After Reekado Bank’s debut album, Spotlight, dropped from the stables of Mavin Records, it was only a matter of time before his label mate and fellow crooner Korede Bello got his moment in the sun. The wait is summarily over; the Godwin crooner, baby-faced, falsetto-singing Nigerian equivalent of Justin Bieber has put a good foot forward: he calls it ‘Belloved’.
Before any discerning reader starts to bother about the extra ‘L’ in Korede Bello’s spelling of Belloved, here is a belated caveat: a pun was intended. Poor pun notwithstanding, Korede Bello lives up to his former sobriquet of ‘African Prince’ on the album art which was themed after the classic Eddie Murphy movie, ‘Coming to America’. Interestingly, the Kenyan male group Sauti Sol also borrowed this theme for their ‘Live and Die in Africa’ album.
Korede Bello’s costume suits him and his good looks serve him very well. If there are any anxieties as to the trajectory of his fledgling career, it is concealed by his dead pan facial expression. His coiffed hair is reminiscent of another male vocalist once labeled a one-hit wonder until he clapped back with a tour-de-force album that left jaws hanging and knees begging for more. Like Kiss Daniel, Korede Bello put forward a solo album on which he is by himself on the eleven plus three bonus tracks.
With production credits by usual suspects Don Jazzy, Altims, Baby Fresh and a distinguished cameo by Cobhams (who has also just released his debut album), Korede Bello also has credits for playing live guitar on two songs.
The album begins on a metaphorical and prayerful note. Korede makes his name into a prayer on the Altims produced ‘Korede’ where he reminisces about ‘childhood memories in Festac’. Quite impressively, Korede’s biography instructs that he always took his music to heart, never letting the pursuit of education lure the microphone out of his hands.
On ‘Oh Baybe or Hermosa’, Korede is [sic] pon the track with a dancehall drawl that is easily a party starter with distant horns blaring behind the thumping percussion. ‘Repete’ shuffles in, assuredly christening the album a love affair. Promises of abundant love abounds; implicitly, Korede Bello is keen on tactile love and, as such, ‘Repete’ is a bedroom ballad.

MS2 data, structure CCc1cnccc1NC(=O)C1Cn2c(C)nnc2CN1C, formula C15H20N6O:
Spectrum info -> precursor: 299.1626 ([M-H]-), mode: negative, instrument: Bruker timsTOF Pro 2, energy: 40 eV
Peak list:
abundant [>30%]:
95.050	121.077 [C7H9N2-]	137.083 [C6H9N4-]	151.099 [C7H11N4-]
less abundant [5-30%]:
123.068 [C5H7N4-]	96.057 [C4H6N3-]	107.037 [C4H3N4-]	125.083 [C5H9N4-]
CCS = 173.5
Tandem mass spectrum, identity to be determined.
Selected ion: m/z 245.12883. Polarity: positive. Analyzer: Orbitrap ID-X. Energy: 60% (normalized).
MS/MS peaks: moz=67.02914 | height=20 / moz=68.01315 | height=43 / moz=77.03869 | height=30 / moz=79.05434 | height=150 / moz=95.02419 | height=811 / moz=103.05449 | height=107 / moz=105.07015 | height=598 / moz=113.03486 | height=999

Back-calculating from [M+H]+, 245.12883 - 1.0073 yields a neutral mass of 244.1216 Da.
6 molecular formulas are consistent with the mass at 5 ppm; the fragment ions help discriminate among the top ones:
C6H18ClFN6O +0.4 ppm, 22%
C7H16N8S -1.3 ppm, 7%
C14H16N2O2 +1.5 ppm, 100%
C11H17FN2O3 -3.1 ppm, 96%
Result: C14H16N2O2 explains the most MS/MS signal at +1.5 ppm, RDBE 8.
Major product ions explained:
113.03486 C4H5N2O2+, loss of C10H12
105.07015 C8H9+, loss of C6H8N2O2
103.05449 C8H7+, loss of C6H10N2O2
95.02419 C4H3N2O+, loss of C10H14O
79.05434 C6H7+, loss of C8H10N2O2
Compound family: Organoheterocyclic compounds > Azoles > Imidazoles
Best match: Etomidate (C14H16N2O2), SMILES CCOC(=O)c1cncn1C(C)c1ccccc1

Highlife tendencies and lofty imagery meld together in the Don Jazzy produced ‘Butterfly’. A masterful song with interesting guitar riffs and sonorous singing by Korede Bello, ‘Butterfly’ does not distract from the destination which is the bedroom. The serenade continues on ‘Let Him Go’ where Korede Bello drops a weighty punchline. Hear him: ‘If the man no dey drop bar, make you give am the spacebar—Shift!’
The bedroom plot is disrupted by ‘My People’ quite ill-placed between two love songs. Korede Bello mines the love of his fans in this hugely percussive song which quickens the tempo of the album.
‘If You Smile’ is a tender love song with guitar strings reminiscent of juju music. Here an extended metaphor of food is deployed to describe love. Cliché notwithstanding, this song rises to the occasion of an urbane love song that traps both foreign and local influences in equal measures.
On ‘Young Presido’, Korede Bello gives himself a new sobriquet and promises to rock someone’s body over a beat acutely reminiscent of Fela’s early Afrobeat groove. ‘Favourite Song’ is a mid-tempo departure from the highlife/afrobeats ethos of the album. Korede Bello tries for that Justin Bieber feel on this Cobhams-produced song even if he loses himself occasionally to sing in pidgin English. His ‘Good Time’ tides the album back to its former groove, without adding any new experiences to the same-styled Kiss Daniel song.
Korede Bello brings references from Montell Jordan’s This is how we do it and a hilarious fuji vocabulary for dance. The albums lulls to its final song. ‘Ese Baba’ predictably gives God glory and eases into the familiar territory of his previous hits chief of which is ‘Godwin’ his biggest song till date.
‘Belloved’ makes for a decent listen with subtle and not-so-subtle musical influences drawn from both foreign and local scenes. At the end of this ‘love’ themed album, there is a lingering feeling that the love affair has not been consummated. But what ‘Belloved’ lacks in machismo, it makes up for in an assuredness that boldly misspells beloved for the sake of double entendre.